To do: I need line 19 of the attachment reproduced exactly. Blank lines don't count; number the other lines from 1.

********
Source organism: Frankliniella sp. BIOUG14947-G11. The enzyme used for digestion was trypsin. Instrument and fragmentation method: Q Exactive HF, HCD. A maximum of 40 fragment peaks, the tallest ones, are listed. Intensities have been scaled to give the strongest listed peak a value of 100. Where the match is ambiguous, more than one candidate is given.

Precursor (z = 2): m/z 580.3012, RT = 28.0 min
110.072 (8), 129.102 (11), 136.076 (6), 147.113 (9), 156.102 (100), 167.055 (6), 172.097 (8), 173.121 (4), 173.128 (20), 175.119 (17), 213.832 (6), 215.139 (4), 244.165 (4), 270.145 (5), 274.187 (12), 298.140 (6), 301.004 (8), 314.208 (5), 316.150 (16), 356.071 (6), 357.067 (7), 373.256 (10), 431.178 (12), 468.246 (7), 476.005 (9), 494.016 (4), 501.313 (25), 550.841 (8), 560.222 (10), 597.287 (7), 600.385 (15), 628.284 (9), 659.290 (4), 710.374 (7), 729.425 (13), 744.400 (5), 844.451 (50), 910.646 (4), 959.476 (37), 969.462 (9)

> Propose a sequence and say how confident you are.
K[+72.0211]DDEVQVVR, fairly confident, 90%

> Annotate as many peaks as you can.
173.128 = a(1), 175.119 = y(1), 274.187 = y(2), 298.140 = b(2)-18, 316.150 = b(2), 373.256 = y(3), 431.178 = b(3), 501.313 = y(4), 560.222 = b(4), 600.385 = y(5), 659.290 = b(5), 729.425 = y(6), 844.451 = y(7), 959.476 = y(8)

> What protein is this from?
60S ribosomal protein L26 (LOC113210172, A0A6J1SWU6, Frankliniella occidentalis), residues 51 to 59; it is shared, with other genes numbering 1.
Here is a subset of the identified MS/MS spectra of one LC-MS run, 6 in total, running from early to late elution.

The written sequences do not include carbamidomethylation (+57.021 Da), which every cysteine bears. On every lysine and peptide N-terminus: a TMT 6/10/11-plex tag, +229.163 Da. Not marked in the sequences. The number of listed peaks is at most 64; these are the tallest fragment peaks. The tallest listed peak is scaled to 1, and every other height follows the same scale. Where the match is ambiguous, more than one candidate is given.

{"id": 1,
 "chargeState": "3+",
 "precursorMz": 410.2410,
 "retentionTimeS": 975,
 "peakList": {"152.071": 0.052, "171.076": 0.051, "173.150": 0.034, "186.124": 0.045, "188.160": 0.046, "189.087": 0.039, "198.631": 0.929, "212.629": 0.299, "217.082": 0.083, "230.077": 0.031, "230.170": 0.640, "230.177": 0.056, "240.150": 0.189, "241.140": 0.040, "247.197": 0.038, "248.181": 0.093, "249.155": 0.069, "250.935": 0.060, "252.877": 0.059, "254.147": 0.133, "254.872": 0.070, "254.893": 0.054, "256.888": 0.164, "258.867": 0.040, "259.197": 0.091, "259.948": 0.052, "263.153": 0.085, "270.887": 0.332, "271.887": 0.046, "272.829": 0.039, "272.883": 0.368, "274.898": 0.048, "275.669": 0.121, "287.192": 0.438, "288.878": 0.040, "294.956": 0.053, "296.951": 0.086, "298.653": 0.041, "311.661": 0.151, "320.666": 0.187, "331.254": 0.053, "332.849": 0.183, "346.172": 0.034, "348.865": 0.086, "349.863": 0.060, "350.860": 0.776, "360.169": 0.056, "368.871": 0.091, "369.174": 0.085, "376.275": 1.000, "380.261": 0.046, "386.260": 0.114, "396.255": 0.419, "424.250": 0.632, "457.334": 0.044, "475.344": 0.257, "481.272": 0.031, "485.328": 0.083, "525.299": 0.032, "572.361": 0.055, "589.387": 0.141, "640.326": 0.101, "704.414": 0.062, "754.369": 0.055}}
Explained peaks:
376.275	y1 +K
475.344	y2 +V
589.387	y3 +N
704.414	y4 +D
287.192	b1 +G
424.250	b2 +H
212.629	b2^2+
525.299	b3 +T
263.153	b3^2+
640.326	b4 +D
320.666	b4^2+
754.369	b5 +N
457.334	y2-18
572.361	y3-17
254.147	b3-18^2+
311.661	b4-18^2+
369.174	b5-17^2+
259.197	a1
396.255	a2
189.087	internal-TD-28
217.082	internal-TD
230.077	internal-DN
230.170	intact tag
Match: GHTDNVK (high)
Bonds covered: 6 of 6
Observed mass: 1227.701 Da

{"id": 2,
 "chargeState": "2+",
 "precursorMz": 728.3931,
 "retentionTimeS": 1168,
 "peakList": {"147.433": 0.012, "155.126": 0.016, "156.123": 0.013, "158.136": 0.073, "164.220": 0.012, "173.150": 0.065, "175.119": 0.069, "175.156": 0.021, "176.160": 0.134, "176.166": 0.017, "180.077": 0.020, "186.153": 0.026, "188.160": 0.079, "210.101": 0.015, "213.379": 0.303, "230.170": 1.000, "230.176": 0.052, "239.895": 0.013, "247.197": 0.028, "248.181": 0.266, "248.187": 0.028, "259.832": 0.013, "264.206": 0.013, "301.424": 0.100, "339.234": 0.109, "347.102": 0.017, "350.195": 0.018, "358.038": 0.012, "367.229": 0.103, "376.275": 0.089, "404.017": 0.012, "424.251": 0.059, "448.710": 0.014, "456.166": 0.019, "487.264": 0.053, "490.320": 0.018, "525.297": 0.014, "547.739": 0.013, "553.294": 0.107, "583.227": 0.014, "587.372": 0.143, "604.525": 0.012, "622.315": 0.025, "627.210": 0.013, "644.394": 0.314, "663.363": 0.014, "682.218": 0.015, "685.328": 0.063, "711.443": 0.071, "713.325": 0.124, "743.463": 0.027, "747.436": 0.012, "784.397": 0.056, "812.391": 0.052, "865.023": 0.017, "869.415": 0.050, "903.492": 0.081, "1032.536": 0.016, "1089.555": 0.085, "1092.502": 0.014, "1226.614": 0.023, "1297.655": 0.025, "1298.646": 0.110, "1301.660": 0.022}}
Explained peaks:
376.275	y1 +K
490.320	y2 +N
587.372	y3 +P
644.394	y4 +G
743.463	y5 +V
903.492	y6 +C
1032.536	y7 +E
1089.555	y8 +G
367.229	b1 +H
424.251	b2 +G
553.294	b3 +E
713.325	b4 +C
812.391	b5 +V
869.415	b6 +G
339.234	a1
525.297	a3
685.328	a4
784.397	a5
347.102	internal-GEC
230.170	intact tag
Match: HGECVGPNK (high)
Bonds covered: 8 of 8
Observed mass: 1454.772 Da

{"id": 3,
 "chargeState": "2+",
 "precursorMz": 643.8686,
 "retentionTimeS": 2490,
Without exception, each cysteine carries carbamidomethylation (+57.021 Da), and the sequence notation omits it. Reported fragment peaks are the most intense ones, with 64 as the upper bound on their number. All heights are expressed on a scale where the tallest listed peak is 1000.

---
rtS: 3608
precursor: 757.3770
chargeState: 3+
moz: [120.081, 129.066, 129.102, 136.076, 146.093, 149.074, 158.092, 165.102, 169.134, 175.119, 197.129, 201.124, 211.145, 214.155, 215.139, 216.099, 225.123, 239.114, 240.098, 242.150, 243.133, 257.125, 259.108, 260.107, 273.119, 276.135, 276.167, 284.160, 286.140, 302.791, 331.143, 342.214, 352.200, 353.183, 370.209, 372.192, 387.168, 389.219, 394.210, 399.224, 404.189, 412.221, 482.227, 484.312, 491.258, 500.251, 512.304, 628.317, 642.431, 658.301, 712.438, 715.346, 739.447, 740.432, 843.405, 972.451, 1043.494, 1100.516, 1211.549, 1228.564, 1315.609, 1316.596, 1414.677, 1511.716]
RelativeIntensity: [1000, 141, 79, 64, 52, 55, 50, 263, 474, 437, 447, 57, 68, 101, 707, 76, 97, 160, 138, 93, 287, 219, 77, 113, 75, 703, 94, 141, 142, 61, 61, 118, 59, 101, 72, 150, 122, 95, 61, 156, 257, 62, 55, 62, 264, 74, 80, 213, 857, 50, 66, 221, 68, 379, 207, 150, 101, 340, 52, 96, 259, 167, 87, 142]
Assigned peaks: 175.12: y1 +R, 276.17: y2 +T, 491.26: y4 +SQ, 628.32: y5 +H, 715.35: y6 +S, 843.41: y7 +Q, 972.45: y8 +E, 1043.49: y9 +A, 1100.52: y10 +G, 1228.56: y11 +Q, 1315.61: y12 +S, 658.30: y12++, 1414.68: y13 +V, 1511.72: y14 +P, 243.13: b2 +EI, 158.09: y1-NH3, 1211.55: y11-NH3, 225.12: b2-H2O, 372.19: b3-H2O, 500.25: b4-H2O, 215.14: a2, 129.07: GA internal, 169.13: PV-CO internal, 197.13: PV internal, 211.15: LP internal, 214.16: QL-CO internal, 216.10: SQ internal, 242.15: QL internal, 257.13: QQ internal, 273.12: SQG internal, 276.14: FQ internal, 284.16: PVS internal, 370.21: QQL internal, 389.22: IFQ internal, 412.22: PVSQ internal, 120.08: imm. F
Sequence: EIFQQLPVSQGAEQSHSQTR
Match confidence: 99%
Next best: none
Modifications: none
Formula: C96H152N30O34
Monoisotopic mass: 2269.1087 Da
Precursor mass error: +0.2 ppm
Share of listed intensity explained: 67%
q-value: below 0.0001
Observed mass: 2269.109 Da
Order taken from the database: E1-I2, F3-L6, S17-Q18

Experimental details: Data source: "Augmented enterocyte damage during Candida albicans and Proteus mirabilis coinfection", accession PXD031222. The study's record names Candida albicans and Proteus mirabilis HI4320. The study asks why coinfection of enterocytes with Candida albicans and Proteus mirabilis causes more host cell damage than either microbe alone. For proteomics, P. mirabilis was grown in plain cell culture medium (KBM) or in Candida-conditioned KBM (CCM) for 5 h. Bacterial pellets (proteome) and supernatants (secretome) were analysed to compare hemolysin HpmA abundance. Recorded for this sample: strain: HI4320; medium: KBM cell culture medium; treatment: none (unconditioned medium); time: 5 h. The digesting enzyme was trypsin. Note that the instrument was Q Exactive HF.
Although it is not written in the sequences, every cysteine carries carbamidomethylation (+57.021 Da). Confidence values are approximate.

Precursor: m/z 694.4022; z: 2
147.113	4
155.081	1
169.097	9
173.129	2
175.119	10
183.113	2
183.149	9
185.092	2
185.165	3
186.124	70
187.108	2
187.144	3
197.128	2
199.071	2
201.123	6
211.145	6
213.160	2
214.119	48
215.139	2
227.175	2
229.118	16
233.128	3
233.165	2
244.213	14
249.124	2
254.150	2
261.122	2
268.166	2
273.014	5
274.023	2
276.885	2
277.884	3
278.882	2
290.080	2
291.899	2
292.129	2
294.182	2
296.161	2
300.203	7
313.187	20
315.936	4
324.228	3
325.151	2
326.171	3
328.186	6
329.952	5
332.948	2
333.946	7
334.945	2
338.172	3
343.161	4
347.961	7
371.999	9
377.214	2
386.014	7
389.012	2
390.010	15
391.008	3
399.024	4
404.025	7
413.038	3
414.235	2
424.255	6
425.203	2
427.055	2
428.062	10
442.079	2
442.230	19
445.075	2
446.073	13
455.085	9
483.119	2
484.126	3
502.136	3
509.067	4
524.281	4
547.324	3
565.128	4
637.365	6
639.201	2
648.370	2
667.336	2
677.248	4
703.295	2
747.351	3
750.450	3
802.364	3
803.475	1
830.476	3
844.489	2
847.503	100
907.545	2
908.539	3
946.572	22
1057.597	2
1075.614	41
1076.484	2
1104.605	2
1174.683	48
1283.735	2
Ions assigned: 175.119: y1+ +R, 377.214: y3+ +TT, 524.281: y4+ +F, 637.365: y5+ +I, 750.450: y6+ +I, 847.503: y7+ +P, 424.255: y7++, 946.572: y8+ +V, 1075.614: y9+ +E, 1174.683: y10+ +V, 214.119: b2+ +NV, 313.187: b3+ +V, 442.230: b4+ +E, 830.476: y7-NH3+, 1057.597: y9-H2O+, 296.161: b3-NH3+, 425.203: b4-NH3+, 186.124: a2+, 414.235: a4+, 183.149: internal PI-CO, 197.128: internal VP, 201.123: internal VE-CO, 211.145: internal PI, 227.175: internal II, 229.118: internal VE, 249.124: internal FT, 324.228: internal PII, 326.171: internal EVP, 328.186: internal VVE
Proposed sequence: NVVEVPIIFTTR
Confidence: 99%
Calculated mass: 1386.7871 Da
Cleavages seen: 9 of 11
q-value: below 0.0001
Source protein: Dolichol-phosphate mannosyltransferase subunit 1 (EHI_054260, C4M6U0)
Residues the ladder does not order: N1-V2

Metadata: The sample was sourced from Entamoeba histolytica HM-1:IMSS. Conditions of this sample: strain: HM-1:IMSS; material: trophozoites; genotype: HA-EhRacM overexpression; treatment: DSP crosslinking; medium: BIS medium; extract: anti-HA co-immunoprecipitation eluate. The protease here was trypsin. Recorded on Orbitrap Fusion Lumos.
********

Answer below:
475.344	y2 +V